Residents of Gaza Sue President Biden

Israeli tank protecting a settlement in the Jordan Valley, West Bank

Israeli Tank Protecting A settlement in the Jordan Valley, West Bank by Guillaume Paumier is licensed under CC BY 2.0

The Ninth Circuit is considering a case designed to force the Biden administration to “take all measures within their power to exert influence over Israel to end its bombing of the Palestinian people of Gaza.” Oral argument is scheduled for June 9, 2024.


The plaintiffs are several NGOs, individual Palestinian residents of Gaza, and Palestinian-Americans with relatives in Gaza, represented by the Center for Constitutional Rights along with Van Der Hout, LLP. They sued members of the Biden administration in November 2023, alleging violations of articles 1 and 3 of the Convention on the Prevention and Punishment of the Crime of Genocide (Genocide Convention) which impose a duty to prevent genocide and a prohibition on “complicity in genocide.” Both obligations were enshrined in federal law through the Genocide Convention Implementation Act (18 U.S.C. § 1091), upon which the plaintiffs also rely. Neither the Genocide Convention nor the Implementation Act provides a cause of action for private plaintiffs to sue the government. For that, the plaintiffs appear to rely on federal common law and the Alien Tort Statute.

The very lengthy complaint in the case, Defense for Children International – Palestine v. Biden, alleges that (1) Israel is committing a genocide against the Palestinian residents of Gaza, (2) the Biden administration was or should have been aware of the risk that Israel would commit genocide or that genocide was already underway, and (3) the administration nevertheless knowingly provided assistance to Israel with a substantial effect on Israel’s commission of genocide. The plaintiffs seek an injunction preventing the Biden administration from enabling or facilitating Israel’s commission of genocide (including obstruction of international efforts to implement a ceasefire), to require the administration to exert influence over Israel to end the genocide, and a declaration from the court that the Biden administration is in violation of federal and international law. In a separate motion, the plaintiffs also seek a preliminary injunction to prevent the Biden administration and “all persons associated with them” from providing “any form of assistance” to Israel’s attacks on the Palestinians in Gaza.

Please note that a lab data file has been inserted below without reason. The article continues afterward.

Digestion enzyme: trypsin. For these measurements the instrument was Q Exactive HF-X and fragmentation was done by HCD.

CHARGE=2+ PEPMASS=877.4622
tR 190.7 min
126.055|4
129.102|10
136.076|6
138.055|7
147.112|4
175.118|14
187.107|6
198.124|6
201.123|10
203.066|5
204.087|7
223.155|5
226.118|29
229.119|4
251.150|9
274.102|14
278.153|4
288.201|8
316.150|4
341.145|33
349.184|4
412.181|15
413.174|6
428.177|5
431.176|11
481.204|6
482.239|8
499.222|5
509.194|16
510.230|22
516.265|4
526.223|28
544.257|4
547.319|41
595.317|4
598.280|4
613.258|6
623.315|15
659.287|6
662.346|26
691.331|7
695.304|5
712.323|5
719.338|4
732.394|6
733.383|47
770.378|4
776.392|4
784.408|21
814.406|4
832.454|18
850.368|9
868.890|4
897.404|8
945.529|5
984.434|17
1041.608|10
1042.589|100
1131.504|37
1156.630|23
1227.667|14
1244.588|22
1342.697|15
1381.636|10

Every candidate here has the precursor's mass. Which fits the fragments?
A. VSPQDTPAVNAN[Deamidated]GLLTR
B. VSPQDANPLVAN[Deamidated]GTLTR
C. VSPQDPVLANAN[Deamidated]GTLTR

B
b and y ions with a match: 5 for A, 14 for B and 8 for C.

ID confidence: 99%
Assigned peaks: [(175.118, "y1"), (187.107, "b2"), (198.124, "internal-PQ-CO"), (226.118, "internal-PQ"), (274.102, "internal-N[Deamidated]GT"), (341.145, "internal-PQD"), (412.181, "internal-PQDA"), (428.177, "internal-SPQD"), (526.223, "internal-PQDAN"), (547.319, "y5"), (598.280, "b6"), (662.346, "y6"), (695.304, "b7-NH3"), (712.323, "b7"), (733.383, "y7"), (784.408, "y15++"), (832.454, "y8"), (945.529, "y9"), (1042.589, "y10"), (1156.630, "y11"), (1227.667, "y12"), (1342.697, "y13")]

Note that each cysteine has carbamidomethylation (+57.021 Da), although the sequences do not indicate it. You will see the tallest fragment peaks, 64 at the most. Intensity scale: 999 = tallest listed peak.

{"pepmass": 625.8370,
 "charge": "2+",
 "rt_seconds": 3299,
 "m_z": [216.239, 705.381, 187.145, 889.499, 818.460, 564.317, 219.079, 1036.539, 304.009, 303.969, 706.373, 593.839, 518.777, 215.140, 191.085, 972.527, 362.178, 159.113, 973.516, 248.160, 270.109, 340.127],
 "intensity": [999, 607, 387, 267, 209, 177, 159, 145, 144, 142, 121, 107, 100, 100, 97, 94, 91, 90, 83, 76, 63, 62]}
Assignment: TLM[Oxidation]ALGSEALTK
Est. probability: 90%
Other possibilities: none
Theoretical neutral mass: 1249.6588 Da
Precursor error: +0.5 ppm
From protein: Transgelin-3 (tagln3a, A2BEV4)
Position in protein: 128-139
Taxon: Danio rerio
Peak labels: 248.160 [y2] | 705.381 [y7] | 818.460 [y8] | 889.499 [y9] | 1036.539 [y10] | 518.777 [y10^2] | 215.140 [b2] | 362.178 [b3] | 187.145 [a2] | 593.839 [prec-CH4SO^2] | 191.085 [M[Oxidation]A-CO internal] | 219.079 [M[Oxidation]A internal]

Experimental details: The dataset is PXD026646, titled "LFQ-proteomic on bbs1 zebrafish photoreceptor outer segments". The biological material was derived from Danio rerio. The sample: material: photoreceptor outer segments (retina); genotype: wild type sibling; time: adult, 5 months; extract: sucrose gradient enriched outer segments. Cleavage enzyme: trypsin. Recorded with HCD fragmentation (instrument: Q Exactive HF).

The District Court’s Decision

The Biden administration moved to dismiss the case for lack of subject matter jurisdiction pursuant to the political question doctrine. The defendants also challenged the plaintiffs’ standing to bring the case, arguing they cannot show that a favorable court decision would remedy the injury because the alleged harm is traceable not to the defendants but instead to Israel. According to the administration, there is nothing to suggest Israel would change course in Gaza even if the U.S. pressured it to do so. The administration (in its brief to the Court of Appeals) later amplified this, pointing to Israel’s track record and comments from Israeli officials. Plaintiffs argued to the contrary, citing (in their reply brief to the Court of Appeals) other comments from Israeli officials suggesting that without various forms of U.S. support, Israel would not be able to continue its course of action in Gaza. The administration also argued that the complaint fails to state a claim because the plaintiffs do not have a privately enforceable right and that in any event injunctive relief is inappropriate for separation of powers reasons.